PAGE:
Cardiovascular disease in patients with dysvascular amputation

Elliot J. Roth*, Kathryn L. Park, William J. Sullivan

*Corresponding author for this work

Research output: Contribution to journalReview articlepeer-review

18 Scopus citations

Abstract

Cardiovascular diseases are the most common causes of morbidity and mortality in individuals with peripheral vascular disease (PVD). Among patients who have undergone lower extremity amputation as a result of PVD, the prevalence of concomitant cardiovascular disease may be as high as 75%. Comorbid heart disease may complicate the postamputation course of recovery, delay initiation of rehabilitation training, and inhibit the achievement of maximal functional independence. A variety of methods have been used to assess cardiac status and risk in amputation patients undergoing physical training; these have included clinical evaluation, resting electrocardiography, and continuous dynamic electrocardiography during either standard physical therapy exercise or adapted ergometry. Several conditioning training programs have been developed to improve the cardiovascular fitness of patients with dysvascular amputation, the results of which have been favorable. These assessment and intervention strategies have extensive applicability in the clinical management of patients with dysvascular amputation.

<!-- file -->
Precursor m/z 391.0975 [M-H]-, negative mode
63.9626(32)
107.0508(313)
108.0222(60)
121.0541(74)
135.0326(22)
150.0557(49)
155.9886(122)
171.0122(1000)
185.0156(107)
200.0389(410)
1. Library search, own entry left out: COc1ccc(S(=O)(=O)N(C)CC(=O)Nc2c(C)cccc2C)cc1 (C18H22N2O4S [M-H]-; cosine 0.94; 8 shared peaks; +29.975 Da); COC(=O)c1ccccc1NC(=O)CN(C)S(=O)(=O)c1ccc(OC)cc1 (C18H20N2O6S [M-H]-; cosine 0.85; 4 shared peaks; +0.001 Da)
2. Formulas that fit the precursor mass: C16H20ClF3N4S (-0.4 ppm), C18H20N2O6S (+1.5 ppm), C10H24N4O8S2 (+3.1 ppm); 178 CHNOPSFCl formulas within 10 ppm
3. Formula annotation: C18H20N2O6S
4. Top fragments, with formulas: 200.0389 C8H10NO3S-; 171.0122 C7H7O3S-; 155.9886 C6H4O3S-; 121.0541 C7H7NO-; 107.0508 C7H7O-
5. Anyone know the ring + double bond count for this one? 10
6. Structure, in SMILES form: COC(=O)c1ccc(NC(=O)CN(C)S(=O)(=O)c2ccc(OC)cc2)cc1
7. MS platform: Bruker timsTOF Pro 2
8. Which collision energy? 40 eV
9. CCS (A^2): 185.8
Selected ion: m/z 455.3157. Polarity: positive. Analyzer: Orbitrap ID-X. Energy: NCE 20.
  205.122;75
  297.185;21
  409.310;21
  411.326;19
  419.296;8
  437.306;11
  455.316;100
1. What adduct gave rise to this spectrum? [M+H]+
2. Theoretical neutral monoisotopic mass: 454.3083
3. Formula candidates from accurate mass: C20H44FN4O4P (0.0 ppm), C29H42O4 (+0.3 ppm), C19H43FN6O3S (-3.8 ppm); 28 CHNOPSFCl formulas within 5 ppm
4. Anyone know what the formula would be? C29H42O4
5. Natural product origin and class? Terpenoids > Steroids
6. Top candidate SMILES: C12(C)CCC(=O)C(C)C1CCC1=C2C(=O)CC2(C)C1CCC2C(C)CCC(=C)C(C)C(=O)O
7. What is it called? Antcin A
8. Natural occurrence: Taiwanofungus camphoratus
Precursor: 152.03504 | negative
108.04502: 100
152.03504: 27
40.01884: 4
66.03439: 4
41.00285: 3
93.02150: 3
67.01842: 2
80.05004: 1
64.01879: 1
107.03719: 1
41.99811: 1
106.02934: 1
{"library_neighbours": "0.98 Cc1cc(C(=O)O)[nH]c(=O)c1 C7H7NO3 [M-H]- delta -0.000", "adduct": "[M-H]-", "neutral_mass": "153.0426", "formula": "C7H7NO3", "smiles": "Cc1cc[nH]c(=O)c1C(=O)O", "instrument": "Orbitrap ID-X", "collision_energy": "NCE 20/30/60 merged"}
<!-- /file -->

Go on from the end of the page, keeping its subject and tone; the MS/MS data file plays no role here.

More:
Original languageEnglish (US)
Pages (from-to)205-215
Number of pages11
JournalArchives of physical medicine and rehabilitation
Volume79
Issue number2
DOIs
StatePublished - Feb 1998

ASJC Scopus subject areas

  • Physical Therapy, Sports Therapy and Rehabilitation
  • Rehabilitation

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